About

Jeannine Love originally hails from Cleveland and joined the Roosevelt University community in 2010 as an Assistant Professor of Public Administration where she teaches at the Chicago campus. Her research analyzes the manifestations and implications of individualism in American governance and social policy. This research explores possibilities for public and organizational participation, paying particular attention to issues of social, economic, and racial justice.

She has been working in public administration and policy since 2000, when she graduated from Ohio State University with a B.A. in Philosophy and took a position working for county government. Her undergraduate focus in applied, normative and metaethics provided a unique lens through which to experience her role as a child support caseworker and the world of policy administration. The ethical and practical inconsistencies she witnessed as a “street level bureaucrat,” particularly the problematic marginalization of the county’s poorest residents, inspired her decision to study Public Policy and Public Administration and continues to inform her approach to teaching and research.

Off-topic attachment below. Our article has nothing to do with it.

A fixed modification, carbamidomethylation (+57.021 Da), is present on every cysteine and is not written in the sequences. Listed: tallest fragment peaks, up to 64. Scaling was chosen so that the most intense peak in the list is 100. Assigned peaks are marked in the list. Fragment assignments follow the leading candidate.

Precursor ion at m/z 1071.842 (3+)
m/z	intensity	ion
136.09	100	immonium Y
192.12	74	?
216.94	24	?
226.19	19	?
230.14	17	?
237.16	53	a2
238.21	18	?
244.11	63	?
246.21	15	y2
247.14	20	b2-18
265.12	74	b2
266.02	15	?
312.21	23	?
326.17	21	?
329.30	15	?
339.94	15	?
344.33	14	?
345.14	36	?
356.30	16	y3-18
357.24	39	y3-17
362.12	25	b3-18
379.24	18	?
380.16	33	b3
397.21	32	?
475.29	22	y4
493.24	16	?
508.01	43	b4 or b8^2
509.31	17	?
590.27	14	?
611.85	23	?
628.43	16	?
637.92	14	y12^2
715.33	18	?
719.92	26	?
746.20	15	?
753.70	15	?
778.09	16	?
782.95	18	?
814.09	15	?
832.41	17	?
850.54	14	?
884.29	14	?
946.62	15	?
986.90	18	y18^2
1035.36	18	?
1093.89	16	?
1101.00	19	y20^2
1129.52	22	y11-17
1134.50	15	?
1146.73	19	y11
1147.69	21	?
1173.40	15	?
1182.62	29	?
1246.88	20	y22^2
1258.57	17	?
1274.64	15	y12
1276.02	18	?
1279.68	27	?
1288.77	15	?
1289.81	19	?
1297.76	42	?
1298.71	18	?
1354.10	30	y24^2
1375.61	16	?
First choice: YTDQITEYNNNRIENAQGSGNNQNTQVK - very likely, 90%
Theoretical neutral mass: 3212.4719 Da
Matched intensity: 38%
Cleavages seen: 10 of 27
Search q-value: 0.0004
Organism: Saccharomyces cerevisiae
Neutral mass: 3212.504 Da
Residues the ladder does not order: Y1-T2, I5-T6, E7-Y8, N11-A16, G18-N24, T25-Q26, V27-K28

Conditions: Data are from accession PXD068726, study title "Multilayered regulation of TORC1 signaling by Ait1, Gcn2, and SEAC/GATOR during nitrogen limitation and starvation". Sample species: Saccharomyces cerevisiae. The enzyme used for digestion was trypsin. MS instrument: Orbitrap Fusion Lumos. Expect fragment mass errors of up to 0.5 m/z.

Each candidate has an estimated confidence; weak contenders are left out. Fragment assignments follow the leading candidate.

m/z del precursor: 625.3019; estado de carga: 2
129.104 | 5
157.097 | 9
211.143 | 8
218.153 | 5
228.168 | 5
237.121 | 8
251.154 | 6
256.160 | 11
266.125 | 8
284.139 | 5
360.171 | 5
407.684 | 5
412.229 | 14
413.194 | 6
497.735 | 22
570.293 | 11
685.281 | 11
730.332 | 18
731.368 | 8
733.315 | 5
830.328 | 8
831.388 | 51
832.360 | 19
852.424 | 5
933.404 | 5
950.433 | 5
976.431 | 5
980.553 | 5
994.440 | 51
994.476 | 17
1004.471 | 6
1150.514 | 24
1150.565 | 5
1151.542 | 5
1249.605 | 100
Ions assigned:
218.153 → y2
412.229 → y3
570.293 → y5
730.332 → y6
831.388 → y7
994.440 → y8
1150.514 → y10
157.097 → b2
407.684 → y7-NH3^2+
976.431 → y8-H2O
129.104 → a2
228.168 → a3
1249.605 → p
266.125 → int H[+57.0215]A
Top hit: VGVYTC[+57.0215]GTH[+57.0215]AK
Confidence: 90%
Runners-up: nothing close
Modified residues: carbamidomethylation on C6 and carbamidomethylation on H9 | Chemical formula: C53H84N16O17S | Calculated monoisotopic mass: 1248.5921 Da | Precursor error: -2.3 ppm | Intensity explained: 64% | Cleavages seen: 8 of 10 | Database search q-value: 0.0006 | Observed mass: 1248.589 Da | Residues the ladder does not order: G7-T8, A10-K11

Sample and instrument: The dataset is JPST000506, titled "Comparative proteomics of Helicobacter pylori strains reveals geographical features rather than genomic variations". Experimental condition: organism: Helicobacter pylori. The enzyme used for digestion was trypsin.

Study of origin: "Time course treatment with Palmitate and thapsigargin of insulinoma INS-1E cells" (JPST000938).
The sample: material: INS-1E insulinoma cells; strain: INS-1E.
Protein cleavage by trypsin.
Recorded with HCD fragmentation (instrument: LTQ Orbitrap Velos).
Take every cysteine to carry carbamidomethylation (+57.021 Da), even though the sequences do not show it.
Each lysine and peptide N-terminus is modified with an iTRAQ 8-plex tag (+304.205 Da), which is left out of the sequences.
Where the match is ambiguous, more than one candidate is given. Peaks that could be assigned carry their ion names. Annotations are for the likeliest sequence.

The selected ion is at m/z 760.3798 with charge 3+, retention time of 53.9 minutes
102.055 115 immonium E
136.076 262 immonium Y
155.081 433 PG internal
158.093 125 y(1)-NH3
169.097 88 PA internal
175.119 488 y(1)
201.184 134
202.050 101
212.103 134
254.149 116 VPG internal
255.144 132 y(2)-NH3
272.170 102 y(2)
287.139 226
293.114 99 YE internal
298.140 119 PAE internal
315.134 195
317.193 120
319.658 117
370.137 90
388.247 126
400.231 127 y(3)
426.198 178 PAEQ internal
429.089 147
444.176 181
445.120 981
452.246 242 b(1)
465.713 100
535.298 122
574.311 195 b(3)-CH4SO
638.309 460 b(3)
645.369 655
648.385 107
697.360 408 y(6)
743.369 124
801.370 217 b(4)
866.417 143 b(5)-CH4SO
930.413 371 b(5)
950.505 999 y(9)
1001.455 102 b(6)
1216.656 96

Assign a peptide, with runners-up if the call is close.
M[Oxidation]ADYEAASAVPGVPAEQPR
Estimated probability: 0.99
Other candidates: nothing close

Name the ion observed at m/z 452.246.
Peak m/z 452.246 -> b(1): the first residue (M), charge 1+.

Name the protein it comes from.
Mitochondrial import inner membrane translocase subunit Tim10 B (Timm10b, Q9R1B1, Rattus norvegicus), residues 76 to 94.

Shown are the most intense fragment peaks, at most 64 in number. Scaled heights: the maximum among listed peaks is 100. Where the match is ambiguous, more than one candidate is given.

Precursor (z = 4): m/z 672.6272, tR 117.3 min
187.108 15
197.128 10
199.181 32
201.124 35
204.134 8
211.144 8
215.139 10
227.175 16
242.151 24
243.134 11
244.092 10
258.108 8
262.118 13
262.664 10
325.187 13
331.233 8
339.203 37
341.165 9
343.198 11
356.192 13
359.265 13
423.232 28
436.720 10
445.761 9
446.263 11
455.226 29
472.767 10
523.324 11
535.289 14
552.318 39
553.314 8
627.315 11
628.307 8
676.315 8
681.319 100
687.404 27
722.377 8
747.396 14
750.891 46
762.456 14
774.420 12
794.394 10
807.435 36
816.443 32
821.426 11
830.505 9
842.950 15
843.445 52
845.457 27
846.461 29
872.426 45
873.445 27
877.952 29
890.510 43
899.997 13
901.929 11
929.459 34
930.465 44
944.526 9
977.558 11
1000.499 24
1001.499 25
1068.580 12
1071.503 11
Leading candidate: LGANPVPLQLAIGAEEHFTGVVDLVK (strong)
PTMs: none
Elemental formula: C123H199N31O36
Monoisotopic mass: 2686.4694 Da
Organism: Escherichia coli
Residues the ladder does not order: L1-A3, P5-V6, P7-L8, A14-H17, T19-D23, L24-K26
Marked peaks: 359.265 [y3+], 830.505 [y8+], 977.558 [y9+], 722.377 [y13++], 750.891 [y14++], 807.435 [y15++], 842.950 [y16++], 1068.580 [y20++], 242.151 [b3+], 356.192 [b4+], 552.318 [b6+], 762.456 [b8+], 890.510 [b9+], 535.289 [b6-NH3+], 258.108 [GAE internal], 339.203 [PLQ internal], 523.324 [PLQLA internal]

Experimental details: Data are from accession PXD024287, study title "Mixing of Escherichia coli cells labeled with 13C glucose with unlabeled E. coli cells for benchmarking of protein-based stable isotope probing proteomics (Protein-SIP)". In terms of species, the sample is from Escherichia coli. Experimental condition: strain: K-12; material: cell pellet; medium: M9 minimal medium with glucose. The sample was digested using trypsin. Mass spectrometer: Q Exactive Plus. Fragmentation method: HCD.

Professor Love received a M.A. in Public Policy, with an emphasis in Philosophy and Social Policy, and a Ph.D. in Public Policy and Public Administration from George Washington University in 2005 and 2010, respectively. During her time in Washington, DC, she worked in several nationally known policy think tanks that focus on issues of poverty and economic justice: Urban Institute, Center on Budget and Policy Priorities, and Institute for Women’s Policy Research. At these institutions she worked on policy analysis pertaining to welfare, housing, and child care policy. She also co-facilitated an after breakfast poetry class at Miriam’s Kitchen, a soup kitchen in DC, and taught University Writing and Writing in the Disciplines courses at GW.

Dr. Love was drawn to Roosevelt by its mission of social justice and is excited to be part of a vibrant intellectual community. She is active in public administration scholarship and the pursuit of social justice through participation and service in the American Society for Public Administration, including its Section on Democracy and Social Justice, and the Public Administration Theory Network. She has published articles in American Review of Public Administration, Public Administration Quarterly, Administration & Society, and Administrative Theory & Praxis. She also serves as a referee for several journals.